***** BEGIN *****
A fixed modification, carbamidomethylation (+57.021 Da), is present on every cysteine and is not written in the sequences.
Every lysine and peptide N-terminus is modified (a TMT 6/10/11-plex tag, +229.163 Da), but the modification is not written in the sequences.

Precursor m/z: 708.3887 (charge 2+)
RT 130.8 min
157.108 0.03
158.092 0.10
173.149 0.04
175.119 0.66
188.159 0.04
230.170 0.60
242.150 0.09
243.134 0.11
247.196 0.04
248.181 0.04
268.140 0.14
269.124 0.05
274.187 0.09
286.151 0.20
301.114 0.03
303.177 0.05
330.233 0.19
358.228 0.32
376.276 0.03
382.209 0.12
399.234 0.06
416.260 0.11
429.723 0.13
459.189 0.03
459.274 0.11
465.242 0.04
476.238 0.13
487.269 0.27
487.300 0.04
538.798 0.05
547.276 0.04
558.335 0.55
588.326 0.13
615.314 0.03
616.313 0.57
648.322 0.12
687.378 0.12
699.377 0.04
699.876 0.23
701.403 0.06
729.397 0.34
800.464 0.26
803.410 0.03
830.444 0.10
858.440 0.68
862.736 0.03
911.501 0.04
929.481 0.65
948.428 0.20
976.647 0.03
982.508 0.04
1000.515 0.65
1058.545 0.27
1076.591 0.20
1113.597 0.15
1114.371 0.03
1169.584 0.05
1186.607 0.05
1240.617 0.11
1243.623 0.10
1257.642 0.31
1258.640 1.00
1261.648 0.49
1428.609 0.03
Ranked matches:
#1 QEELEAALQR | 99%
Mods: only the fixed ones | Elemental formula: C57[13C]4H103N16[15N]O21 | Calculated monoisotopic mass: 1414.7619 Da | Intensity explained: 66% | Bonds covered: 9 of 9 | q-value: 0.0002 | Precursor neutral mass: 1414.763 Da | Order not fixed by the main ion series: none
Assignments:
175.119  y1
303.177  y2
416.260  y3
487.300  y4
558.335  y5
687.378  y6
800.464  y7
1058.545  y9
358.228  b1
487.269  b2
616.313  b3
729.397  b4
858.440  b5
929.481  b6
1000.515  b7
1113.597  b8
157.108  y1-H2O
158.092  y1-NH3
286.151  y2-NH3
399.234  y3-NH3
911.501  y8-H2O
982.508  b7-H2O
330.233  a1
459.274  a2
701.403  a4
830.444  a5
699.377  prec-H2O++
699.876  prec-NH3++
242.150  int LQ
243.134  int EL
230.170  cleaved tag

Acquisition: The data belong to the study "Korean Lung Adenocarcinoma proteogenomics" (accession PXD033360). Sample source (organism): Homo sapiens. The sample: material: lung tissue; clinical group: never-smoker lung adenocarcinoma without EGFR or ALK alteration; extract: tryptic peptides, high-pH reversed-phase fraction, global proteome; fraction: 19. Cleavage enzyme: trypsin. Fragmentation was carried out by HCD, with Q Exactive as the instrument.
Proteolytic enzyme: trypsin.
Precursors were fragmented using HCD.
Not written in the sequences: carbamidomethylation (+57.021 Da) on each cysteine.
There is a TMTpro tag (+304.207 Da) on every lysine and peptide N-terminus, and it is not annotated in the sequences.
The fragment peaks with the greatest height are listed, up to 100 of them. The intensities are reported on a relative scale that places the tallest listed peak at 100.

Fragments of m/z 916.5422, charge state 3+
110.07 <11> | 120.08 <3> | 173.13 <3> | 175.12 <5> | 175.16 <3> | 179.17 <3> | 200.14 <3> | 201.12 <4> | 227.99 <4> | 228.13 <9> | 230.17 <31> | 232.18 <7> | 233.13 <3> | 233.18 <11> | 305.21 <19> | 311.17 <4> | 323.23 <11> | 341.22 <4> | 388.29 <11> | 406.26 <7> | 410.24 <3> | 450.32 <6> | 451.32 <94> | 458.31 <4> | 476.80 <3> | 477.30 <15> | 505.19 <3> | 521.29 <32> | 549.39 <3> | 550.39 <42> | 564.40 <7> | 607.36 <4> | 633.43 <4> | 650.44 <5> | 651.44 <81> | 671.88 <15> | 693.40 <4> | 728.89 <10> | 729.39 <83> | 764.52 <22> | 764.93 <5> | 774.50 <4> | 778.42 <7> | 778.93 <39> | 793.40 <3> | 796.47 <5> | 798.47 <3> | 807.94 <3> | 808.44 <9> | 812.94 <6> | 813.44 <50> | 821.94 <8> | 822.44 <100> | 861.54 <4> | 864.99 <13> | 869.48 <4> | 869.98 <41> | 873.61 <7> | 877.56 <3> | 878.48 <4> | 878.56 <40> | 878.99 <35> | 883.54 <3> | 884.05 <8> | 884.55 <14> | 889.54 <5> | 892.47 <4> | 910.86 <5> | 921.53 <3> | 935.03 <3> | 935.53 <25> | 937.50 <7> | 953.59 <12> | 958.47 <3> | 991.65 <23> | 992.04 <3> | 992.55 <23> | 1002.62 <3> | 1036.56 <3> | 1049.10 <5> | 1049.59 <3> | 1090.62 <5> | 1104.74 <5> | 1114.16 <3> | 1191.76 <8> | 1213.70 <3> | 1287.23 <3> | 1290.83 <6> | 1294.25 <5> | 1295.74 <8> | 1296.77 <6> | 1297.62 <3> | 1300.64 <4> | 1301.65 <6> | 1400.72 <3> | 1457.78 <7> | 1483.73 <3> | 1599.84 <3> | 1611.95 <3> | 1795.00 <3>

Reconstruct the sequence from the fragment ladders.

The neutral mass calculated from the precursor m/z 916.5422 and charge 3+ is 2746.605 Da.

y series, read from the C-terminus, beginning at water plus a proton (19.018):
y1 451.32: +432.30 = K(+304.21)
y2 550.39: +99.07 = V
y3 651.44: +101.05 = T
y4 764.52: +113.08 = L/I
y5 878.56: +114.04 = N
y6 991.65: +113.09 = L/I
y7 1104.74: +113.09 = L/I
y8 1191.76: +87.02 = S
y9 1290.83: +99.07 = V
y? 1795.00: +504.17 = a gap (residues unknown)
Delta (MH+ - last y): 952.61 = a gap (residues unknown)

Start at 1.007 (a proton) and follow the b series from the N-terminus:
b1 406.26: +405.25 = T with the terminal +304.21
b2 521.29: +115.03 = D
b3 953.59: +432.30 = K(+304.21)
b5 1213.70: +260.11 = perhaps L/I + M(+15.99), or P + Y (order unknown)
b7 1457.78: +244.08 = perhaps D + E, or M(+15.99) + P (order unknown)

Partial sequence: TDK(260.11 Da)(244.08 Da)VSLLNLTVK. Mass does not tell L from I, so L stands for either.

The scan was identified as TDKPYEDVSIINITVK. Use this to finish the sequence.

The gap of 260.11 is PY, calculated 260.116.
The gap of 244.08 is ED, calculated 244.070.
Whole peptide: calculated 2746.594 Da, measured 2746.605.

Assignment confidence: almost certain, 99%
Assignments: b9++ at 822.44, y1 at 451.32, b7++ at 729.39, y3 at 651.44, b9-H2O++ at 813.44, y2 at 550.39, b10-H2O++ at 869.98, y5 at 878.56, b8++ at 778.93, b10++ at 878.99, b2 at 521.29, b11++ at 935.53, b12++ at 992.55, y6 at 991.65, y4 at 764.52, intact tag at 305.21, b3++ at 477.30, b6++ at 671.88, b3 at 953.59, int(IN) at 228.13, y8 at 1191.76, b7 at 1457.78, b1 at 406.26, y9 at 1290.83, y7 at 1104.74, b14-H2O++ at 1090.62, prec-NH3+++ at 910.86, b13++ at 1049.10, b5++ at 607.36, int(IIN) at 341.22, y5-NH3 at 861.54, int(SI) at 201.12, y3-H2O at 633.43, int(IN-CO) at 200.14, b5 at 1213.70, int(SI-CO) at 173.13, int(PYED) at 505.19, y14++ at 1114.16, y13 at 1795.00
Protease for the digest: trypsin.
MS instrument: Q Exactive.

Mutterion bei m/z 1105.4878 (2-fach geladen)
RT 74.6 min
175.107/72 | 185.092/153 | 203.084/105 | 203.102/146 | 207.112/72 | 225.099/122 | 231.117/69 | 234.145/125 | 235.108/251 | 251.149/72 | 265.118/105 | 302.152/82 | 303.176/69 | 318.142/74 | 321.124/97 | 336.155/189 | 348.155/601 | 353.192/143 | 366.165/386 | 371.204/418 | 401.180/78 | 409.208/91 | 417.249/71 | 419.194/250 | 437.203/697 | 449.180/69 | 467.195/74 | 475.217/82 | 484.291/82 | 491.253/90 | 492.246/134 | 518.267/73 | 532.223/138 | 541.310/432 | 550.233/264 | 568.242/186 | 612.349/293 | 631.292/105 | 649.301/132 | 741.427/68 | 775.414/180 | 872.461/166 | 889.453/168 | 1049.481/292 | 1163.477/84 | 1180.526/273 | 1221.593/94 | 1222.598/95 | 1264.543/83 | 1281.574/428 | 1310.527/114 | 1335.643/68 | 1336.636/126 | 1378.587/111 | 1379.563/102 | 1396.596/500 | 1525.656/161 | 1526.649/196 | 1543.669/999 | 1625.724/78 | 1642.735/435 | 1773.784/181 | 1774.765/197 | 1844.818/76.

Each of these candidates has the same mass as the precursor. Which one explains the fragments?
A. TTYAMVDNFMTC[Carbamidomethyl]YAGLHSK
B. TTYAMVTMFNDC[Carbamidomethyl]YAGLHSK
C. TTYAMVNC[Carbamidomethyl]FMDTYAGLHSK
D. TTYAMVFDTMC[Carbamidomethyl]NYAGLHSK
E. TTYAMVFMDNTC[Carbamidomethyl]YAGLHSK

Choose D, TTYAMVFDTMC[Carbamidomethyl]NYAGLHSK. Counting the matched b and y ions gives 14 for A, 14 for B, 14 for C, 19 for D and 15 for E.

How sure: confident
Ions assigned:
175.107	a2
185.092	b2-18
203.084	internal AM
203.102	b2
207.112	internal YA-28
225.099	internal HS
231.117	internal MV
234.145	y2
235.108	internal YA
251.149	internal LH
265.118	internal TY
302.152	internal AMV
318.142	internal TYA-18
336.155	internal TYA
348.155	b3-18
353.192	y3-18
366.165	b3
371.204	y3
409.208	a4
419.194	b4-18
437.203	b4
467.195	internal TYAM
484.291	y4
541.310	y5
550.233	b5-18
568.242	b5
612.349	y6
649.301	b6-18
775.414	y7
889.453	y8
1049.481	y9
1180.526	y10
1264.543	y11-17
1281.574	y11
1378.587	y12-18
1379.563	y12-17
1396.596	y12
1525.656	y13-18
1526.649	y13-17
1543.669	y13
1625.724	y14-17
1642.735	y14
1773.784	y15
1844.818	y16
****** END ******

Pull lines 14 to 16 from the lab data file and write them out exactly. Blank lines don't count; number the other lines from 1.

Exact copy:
248.181 0.04
268.140 0.14
269.124 0.05